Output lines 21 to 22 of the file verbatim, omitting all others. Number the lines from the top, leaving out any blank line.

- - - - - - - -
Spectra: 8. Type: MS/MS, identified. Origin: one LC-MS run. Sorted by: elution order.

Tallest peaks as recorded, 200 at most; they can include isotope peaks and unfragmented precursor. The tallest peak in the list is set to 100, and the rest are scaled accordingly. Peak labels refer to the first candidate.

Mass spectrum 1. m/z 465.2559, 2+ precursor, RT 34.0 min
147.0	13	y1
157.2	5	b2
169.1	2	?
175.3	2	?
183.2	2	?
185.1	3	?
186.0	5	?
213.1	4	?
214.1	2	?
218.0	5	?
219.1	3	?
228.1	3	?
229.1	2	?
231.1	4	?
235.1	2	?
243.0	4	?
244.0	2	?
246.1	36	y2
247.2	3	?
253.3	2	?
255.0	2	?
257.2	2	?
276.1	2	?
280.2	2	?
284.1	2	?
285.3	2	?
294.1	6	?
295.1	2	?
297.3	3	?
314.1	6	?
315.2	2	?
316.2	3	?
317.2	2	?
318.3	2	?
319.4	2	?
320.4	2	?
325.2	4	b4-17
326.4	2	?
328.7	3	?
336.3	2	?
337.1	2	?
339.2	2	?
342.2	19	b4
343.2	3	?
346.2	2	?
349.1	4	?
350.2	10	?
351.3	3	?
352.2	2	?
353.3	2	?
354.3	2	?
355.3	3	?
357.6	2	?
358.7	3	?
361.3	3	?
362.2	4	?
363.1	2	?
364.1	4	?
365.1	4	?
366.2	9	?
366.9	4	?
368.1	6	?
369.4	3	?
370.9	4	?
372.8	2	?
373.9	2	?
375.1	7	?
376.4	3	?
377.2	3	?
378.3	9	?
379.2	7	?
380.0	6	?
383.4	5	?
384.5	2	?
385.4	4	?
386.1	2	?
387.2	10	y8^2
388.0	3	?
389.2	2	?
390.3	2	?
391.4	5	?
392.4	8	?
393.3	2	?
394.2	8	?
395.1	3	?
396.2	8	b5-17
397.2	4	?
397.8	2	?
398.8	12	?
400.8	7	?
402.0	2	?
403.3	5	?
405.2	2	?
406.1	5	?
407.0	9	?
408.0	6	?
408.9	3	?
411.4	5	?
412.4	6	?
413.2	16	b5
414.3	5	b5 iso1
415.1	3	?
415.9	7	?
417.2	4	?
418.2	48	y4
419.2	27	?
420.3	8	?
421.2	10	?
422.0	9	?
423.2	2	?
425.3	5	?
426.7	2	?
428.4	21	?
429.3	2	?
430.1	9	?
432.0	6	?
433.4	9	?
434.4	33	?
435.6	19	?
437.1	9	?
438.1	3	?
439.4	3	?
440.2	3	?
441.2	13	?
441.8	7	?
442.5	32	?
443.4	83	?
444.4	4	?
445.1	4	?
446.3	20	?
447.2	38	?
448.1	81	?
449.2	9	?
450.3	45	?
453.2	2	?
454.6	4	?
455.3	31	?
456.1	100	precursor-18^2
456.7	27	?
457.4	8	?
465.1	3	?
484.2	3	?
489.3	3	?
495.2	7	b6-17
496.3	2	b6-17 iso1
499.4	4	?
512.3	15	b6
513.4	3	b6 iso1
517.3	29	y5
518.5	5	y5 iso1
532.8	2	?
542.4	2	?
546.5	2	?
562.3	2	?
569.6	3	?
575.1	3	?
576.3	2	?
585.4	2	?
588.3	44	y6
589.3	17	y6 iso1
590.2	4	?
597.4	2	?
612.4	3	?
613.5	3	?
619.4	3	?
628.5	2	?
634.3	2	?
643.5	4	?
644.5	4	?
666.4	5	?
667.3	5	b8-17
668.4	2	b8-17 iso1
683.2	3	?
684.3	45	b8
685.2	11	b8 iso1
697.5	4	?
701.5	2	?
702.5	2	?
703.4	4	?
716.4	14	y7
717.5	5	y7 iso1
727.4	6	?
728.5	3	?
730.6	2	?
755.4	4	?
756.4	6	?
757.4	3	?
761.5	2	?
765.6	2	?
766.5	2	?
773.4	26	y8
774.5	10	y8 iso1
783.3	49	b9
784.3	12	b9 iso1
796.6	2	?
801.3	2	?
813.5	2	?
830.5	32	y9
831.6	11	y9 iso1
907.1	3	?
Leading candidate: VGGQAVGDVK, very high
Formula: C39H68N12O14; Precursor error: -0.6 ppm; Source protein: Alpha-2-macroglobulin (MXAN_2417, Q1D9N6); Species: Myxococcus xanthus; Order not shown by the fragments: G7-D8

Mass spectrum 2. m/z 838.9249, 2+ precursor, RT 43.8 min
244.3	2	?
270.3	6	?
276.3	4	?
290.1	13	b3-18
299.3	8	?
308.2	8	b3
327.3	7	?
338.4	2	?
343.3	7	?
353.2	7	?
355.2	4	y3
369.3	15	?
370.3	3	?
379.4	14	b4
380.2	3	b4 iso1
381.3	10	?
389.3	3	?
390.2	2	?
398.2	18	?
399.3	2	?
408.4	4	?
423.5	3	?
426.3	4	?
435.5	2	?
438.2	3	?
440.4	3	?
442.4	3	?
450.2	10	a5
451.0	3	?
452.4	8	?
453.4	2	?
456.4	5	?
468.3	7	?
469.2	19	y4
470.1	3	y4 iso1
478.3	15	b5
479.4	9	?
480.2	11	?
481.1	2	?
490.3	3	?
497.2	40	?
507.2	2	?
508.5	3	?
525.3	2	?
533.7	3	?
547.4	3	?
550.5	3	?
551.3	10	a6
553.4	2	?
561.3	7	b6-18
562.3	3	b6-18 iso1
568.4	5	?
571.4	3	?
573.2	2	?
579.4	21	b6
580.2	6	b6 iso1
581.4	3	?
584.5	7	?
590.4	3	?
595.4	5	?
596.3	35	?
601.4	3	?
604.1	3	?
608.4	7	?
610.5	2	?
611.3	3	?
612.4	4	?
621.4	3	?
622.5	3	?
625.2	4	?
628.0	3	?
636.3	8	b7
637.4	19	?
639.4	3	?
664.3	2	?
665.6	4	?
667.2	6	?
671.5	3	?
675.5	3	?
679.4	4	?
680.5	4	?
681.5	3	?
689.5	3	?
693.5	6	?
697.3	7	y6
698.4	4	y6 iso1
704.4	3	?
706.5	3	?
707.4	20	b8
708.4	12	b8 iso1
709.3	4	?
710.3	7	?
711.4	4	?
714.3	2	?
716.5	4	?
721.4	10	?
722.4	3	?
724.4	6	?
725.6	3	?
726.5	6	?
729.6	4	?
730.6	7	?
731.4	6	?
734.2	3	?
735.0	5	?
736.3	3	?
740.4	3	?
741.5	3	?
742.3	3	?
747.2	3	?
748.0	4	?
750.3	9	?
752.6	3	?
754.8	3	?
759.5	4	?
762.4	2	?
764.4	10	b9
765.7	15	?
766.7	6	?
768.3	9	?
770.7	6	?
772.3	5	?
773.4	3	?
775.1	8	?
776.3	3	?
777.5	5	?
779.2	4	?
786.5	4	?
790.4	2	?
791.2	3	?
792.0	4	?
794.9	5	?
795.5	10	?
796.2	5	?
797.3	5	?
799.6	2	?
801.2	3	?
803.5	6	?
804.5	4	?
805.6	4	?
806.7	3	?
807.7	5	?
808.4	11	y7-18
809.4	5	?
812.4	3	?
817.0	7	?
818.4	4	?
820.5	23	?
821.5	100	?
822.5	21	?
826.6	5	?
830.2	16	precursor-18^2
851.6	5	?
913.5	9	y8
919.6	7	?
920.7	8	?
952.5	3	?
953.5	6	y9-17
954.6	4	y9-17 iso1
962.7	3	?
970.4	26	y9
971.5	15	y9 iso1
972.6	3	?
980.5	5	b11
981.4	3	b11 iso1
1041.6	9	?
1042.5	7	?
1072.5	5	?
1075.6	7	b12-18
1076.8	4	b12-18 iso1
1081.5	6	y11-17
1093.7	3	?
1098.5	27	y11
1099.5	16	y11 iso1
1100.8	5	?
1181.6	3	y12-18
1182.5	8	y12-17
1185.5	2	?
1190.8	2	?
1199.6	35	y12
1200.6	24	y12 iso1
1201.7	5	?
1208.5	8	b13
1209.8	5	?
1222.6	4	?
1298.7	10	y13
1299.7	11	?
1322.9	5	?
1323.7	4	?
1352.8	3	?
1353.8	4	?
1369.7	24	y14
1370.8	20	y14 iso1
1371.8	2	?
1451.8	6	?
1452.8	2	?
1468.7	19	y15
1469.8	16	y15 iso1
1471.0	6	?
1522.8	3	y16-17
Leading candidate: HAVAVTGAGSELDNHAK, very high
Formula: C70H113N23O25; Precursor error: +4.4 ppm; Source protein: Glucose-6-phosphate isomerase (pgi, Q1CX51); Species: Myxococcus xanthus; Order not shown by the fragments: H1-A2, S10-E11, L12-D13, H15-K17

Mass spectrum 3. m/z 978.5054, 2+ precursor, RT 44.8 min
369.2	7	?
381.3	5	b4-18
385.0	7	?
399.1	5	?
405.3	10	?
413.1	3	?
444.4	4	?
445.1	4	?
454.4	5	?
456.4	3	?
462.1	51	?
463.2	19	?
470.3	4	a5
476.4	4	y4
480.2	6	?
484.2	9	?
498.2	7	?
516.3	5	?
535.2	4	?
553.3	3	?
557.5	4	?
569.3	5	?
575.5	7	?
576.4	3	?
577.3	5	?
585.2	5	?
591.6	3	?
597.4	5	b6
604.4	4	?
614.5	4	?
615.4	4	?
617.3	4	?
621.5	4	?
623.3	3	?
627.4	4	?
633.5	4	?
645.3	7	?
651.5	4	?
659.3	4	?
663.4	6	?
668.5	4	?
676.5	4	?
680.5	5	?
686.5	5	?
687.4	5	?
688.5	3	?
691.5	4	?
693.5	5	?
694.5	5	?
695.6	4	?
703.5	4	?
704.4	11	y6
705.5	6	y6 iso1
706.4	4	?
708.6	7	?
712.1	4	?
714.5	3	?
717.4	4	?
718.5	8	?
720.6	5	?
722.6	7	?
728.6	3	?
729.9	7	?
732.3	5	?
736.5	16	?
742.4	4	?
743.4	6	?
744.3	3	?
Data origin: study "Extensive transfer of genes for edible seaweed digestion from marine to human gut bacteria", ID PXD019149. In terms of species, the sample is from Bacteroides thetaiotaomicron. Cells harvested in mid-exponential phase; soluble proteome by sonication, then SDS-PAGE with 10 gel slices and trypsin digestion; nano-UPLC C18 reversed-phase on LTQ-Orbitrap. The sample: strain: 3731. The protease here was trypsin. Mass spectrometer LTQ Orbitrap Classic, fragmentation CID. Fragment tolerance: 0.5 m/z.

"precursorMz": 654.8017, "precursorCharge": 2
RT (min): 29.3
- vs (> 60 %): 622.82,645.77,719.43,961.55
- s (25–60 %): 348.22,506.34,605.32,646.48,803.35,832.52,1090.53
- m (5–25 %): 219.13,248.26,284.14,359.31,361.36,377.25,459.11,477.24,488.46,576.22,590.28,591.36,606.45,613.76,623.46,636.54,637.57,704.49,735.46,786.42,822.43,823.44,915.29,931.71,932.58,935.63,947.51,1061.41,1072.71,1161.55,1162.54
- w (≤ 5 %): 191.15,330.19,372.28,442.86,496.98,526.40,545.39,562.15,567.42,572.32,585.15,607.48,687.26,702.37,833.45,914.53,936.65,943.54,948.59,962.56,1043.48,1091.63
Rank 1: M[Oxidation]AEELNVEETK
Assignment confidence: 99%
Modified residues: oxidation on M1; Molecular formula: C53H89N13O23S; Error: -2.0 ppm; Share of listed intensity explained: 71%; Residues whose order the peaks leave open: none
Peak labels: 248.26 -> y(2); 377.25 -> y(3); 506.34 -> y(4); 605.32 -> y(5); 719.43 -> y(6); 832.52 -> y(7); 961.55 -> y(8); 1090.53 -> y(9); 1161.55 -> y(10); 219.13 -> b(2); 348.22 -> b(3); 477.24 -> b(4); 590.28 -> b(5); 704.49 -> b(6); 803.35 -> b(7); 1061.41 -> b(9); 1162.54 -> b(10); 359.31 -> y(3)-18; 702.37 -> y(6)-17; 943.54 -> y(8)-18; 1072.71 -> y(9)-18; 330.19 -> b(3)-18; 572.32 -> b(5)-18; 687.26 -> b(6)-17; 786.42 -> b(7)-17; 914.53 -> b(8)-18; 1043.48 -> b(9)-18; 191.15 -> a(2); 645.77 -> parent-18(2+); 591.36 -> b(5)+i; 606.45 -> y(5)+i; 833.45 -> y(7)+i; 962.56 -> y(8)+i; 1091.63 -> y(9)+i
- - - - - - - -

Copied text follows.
246.1	36	y2
247.2	3	?